The Battle of Arras: An Assault on the Hindenburg Line

History Hit Podcast with Paul Reed

3 mins

11 Sep 2018

This article is an edited transcript of The Battle of Vimy Ridge with Paul Reed on Dan Snow’s History Hit, first broadcast 19 April 2017. You can listen to the full episode below or to the full podcast for free on Acast.

In many ways the Battle of Arras is the forgotten battle of the middle of World War One. It was effectively an outcome of the Battle of the Somme because, at the end of the Somme, in November 1916, the Germans realised they couldn’t defend that front indefinitely.

They needed to withdraw because, while neither the British nor the French had broken through, they had pretty much destroyed the German defences. The Germans knew they couldn’t hold them forever.

The Hindenburg Line

Germany looked to pastures new, deciding to build a brand-new system of defences, which they called the Siegfriedstellung, otherwise known as the Hindenburg Line.

The Hindenburg Line was a massive system of specifically prepared defences running from Arras, past Cambrai, down to Saint-Quentin and beyond the Somme.

A map of German troop dispositions on the Siegfriedstellung in the Saint-Quentin area, 22 April 1917.

Deep, wide trenches were dug to stop tanks, which were now very much part of the battlefield, as well as dense belts of barbed wire – in some places 40 metres thick – which they thought were pretty much impregnable. This was supplemented with concreted machine gun positions with overlapping fields of fire as well as concrete mortar positions, infantry shelters and tunnels linking those shelters to the trenches.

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It took the winter of 1916/17 to build the new defensive line before, in the early part of the year, the Germans were ready to withdraw to it.

The creation of the Hindenburg Line was the precursor to the Battle of Arras, which commenced in April 1917, after the Germans had withdrawn to their new positions. The conflict was essentially the British Army’s first attempt to breach the Hindenburg Line.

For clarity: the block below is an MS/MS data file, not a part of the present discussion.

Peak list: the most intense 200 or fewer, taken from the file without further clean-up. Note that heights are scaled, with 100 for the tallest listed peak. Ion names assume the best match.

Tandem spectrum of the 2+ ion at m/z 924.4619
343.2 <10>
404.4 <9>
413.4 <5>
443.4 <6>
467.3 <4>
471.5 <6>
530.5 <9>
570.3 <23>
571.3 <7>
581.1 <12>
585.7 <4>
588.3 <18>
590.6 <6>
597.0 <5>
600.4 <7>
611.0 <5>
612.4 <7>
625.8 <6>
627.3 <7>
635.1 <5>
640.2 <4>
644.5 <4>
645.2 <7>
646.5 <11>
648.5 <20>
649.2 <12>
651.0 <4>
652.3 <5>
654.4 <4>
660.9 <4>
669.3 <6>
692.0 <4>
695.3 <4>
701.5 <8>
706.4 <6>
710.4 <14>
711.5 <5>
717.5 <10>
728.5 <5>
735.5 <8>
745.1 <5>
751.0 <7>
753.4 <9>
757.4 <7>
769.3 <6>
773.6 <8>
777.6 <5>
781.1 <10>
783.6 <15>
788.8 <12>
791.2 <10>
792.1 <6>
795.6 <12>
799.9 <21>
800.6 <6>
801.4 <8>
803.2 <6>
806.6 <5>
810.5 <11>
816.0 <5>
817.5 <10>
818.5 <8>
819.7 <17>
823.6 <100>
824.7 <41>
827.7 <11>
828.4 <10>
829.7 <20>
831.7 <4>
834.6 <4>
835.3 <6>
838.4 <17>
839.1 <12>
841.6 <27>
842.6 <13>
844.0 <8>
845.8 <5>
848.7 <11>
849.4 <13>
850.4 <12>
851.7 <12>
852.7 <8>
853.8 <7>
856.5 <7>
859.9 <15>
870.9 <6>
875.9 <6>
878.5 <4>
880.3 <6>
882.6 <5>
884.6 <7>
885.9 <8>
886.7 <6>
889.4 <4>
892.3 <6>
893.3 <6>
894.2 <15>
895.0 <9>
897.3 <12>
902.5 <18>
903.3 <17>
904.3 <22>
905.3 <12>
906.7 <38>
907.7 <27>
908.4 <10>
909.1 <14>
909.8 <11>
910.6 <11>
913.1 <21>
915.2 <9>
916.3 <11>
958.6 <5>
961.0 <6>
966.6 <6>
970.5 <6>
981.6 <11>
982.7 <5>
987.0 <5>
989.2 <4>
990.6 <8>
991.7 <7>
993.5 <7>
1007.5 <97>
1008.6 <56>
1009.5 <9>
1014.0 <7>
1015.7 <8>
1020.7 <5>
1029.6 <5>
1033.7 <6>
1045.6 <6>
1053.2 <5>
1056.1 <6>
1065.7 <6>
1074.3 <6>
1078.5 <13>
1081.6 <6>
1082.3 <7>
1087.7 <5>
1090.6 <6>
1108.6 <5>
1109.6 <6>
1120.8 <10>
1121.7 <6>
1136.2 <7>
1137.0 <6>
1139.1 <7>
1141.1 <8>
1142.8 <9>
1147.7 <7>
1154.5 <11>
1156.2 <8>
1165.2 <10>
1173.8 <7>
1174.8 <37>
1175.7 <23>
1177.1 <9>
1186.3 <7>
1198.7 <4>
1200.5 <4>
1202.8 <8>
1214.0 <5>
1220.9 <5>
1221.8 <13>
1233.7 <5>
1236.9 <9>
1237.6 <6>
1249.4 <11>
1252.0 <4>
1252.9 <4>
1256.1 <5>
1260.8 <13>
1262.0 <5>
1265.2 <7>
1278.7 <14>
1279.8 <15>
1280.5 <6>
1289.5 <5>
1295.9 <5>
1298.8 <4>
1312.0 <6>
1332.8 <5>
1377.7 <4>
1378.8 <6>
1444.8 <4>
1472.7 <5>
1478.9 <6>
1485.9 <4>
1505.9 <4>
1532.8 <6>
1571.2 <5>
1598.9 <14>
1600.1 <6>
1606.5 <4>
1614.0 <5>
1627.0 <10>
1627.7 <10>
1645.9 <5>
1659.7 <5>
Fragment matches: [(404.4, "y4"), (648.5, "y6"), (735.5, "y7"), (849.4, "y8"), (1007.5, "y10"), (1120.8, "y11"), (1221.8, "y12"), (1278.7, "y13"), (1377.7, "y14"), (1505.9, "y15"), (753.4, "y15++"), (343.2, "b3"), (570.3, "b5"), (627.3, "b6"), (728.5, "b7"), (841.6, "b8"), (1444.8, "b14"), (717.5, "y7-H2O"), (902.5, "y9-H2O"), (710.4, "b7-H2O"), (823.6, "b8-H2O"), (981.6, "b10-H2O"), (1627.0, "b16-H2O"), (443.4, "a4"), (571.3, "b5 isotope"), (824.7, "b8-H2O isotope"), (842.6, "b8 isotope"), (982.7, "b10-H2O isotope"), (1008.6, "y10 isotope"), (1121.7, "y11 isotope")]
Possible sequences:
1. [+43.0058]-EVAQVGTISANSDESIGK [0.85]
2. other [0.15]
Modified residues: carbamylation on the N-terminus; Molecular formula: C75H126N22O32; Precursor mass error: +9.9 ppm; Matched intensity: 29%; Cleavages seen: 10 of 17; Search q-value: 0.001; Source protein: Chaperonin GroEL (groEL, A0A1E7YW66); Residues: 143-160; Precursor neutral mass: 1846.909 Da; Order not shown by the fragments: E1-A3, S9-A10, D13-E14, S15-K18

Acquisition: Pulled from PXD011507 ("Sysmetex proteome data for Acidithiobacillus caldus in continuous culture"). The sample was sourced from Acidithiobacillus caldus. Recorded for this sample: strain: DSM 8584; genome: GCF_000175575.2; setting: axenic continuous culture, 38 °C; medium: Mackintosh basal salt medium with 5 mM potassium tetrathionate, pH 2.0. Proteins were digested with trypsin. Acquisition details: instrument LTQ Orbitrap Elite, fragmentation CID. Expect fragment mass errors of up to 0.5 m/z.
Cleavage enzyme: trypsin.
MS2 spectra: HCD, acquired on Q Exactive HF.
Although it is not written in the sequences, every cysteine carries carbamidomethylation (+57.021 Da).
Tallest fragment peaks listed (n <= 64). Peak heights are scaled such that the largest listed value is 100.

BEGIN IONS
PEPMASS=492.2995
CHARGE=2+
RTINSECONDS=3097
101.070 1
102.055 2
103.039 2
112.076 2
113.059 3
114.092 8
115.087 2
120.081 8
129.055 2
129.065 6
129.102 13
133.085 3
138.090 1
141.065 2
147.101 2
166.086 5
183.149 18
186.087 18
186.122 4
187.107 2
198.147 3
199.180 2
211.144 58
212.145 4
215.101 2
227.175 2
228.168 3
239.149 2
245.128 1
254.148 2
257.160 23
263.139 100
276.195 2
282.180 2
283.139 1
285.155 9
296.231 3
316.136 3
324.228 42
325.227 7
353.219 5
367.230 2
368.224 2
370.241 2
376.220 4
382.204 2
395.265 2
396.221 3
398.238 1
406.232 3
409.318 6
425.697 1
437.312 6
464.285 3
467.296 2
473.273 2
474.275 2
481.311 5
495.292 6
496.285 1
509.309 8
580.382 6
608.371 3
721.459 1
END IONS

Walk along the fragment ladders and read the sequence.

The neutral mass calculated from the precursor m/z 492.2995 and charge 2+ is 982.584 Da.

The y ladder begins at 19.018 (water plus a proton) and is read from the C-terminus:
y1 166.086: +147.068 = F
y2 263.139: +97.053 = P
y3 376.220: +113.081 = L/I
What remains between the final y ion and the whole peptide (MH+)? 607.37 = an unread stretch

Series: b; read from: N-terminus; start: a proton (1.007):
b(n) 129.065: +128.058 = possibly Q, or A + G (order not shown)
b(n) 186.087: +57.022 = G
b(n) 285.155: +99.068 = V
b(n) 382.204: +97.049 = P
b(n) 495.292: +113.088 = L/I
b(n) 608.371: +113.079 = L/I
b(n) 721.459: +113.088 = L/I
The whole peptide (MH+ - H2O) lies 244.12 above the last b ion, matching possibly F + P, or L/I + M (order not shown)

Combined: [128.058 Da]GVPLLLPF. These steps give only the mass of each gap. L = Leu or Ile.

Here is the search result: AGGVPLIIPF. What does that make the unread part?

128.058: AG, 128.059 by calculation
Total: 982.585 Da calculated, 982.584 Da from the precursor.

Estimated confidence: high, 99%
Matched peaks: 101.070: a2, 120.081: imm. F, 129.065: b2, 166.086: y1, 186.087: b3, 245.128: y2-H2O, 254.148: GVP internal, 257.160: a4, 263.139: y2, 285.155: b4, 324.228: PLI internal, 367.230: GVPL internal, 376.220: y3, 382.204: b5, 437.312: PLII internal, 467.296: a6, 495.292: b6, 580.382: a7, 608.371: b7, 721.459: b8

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The first challenge that faced the British troops was the task of digging in and preparing new positions in the open fields that faced the Hindenburg Line.

But, if you look at any history of the Western Front in the Great War, you’ll see that the British never stood still. The German wire was always the British front line and there was a near constant attempt to attack it and push the Germans back.

This offensive instinct led to the Battle of Arras.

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Britain’s task was to test out this new German defensive belt and hopefully break through it. Having been forced to follow the Germans to their new Hindenburg Line positions, Britain couldn’t just let them sit there, because they were now dominating the battlefield.

More specifically, the British found themselves facing a battlefield that was dominated by Vimy Ridge.

If you look at any World War One battlefield, very often you’ll find a story of the possession and repossession of high ground. High ground is always important because anyone with an elevated position on a relatively flat landscape, as you find in northern France and Flanders, has an advantage.

Along with Notre Dame de Lorette, Vimy Ridge was one of two bits of high ground at Arras. The French had spent much of 1915 trying to take these two positions and succeeded in taking Notre Dame de Lorette in May of that year.

Artillery played an important role in the Battle of Arras.

At the same time, French colonial troops had made an attempt on Vimy, breaking through the German lines and reaching the ridge. But the troops on either side of them had failed and they were pushed back. The French had a second go in September 1915, but were repelled with heavy losses.

The British inherited the situation in 1916 but the sector remained quiet until, in the spring of 1917, the Hindenburg Line connected to the area around Arras and it became the new battlefront.

In many ways it also proved to be the site of a new type of offensive. The Battle of Arras was the first time that the British Army really began to learn from its experiences on the Somme in 1916.

In the spring of 1917 the British began to utilise tunnels and artillery with more strategic acumen than ever before. Engagements like the Battle of Vimy Ridge, which saw all four divisions of the Canadian Corps successfully storm a near-impregnable position, proved to be landmark Allied victories.